> a) Darwinian evolution b) genetic learning algorithm.

None of which have any innate capacity to launch or generate phenomenal
consciousness and BOTH of which have to be installed by humans a-priori.
When you don;t have either of that then what do you do? You are constantly
assuming the existance of something you don't have! Move on. I am assuming
nothing. No laws, no rules, no learning capacity, nothing - what nature
had to start with.

>> you with the external world is GONE. What
>> more support do you want? What more is possible before
>> a simple statement such as the one I make above becomes
>> reasonable?
> Nonsense.  On you're theory blind people aren't conscious.  And there are
> even a few blind scientists.  The support I want is one that isn't hand
> waving and assertions.

I am trying to show you how progressively removing phenomenal
consciousness progressively removes/alters your capacity to be scientific
about the external natural world. Of _course_ they (the blind) can be
scientists! Just not as adept. Reduced scope. They are likely to miss a
lot of data without help from the sighted. That's all I claim. That is the
key point. Phenomenal consciousness is crucially necessary.

>> is what the zombie has...even worse. No awareness even of its own
>> sensing. nothing. Now put yourself in the zombie's shoes for a while.
> You just referring to the definition of "zombie" as not having
> consciousness. Or, as per the coffee cup example, progressively
> inhibit/alter/degrade phenomenal fields in the scientist. This is
> something you can do on yourself. Conclusively.

Let me see if I can repeat your argument:

> 1) A zombie has no internal narrative (i.e. "phenomenal consciousness").
> Functionally, it just manipulates inputs and produces outputs.
> 2) I can't imagine doing science without an inner narrative.
> 3) (1) and (2) entail that a zombie a can't do science.
> 4) A digital computer just manipulates inputs and produces outputs.
> 5) Therefore a digital computer is necessarily a zombie.

Yes. You're there - Almost. My focus is not on zombies, it's on
scientists.  It actually goes like this:

1) A scientist has access to the natural world external to the scientist
through the a-priori 'knowledge' that is delivered through phenomenal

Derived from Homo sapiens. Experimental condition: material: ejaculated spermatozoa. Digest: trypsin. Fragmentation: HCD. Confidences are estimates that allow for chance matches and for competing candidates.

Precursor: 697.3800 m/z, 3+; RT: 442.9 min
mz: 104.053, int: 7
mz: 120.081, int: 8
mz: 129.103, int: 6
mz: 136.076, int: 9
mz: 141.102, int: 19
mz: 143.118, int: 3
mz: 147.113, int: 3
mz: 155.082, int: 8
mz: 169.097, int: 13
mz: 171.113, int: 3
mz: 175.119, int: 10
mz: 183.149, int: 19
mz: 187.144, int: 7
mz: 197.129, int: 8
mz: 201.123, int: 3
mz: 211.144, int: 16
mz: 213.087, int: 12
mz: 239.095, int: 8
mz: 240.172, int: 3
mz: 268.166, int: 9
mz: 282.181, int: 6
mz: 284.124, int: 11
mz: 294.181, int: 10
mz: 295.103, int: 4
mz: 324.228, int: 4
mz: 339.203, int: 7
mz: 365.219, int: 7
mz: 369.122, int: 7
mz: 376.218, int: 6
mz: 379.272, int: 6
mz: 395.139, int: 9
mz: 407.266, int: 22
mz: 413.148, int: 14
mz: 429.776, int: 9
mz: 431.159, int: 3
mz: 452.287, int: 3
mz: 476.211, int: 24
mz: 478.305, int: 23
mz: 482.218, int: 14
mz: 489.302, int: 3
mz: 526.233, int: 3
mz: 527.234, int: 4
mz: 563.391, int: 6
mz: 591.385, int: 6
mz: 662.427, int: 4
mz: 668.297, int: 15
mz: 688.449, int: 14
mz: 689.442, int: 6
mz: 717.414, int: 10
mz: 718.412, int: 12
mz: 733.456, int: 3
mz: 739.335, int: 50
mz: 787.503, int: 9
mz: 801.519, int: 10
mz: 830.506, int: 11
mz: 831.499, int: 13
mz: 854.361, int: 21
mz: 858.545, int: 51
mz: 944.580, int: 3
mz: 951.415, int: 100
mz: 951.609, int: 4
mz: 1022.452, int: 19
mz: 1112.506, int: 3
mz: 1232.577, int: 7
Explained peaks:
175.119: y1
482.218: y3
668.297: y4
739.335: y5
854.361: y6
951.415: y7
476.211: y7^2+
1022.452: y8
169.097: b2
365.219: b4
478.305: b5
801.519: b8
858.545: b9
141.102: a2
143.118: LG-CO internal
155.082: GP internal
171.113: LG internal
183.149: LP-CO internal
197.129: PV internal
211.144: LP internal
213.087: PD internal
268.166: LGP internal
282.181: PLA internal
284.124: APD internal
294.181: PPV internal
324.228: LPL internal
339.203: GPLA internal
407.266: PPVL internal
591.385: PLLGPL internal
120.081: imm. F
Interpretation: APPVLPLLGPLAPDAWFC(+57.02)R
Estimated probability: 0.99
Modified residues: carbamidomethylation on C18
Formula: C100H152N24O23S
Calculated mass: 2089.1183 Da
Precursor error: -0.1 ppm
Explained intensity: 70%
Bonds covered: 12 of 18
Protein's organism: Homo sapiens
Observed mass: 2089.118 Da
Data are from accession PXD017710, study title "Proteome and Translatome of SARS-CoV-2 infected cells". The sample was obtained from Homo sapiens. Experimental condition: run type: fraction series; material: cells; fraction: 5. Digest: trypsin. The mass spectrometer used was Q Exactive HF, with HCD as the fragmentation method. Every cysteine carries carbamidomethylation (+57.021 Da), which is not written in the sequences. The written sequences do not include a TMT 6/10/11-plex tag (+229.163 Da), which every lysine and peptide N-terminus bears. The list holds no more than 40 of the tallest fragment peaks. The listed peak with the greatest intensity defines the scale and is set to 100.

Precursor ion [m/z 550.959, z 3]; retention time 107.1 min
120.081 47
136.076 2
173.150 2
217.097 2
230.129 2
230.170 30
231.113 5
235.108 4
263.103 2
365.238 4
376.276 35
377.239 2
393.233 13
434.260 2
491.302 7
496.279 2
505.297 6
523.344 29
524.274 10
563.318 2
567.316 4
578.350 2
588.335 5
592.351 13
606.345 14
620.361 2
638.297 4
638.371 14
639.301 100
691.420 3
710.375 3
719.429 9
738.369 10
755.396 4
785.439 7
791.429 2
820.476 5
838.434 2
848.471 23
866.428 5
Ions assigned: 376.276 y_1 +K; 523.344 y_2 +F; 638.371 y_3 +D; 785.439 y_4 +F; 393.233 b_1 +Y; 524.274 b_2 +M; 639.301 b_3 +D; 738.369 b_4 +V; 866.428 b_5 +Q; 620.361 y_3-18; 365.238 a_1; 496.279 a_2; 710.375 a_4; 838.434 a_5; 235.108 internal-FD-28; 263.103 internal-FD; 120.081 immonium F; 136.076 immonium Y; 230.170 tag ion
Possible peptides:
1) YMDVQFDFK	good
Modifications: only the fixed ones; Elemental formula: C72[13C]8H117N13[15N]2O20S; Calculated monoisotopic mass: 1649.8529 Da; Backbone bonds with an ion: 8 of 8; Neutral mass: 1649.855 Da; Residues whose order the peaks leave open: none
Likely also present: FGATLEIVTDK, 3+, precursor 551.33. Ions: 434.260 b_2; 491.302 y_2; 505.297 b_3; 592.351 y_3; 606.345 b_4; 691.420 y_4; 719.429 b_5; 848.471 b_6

consciousness (generated using sensory feeds by mystery natural world
property X)

2) A human without phenomenal consciousness (zombied) has no such access,
only phenomenally inert sensory affect and effect. (Neuroscience
distiguishes the measurements from the experience thus: eg PAIN --- the
measurement is called nociception. (You don't even know this happens). The
sensation attached to the measurement is called pain and is generated in
the brain and projected to at site of the nociception, like you were a
periscope. The zombied scientist has only nociception. Without the pain
projection it wouldn't have a clue what the signal meant, while it died of
the affliction causing the nociception-say a spear through the stomach
from the neighbouring tribe. Death would go unnoticed by the zombie,
because it didn't know it was alive in the first place... but that's

3) 1) and 2) entail that a zombie or a zombie'd scientist can't do science
ON THE EXTERNAL WORLD. The zombie could do brilliant science on the
sensory actuation signals. That is not what human scientists do. The
mandated role of experience in science was first established by Aristotle,
I think.

4) Yes. Present day computers, anyway.

5) Yes, but only insofar as the computer fails to use the sensory signals
implement phenomenal scenes. If the activities fail to make use of mystery
natural world property X, then the computer will be a zombie. So it's not
the fact of the I/O that matters it is the presence/absense of creation of
phenomenal scenes that matters. The I/O could be used to that effect.
Indeed I/O is necessary.

My mission is about science. Not zombies or computers (these are just
collateral damage) :-)

Colin Hales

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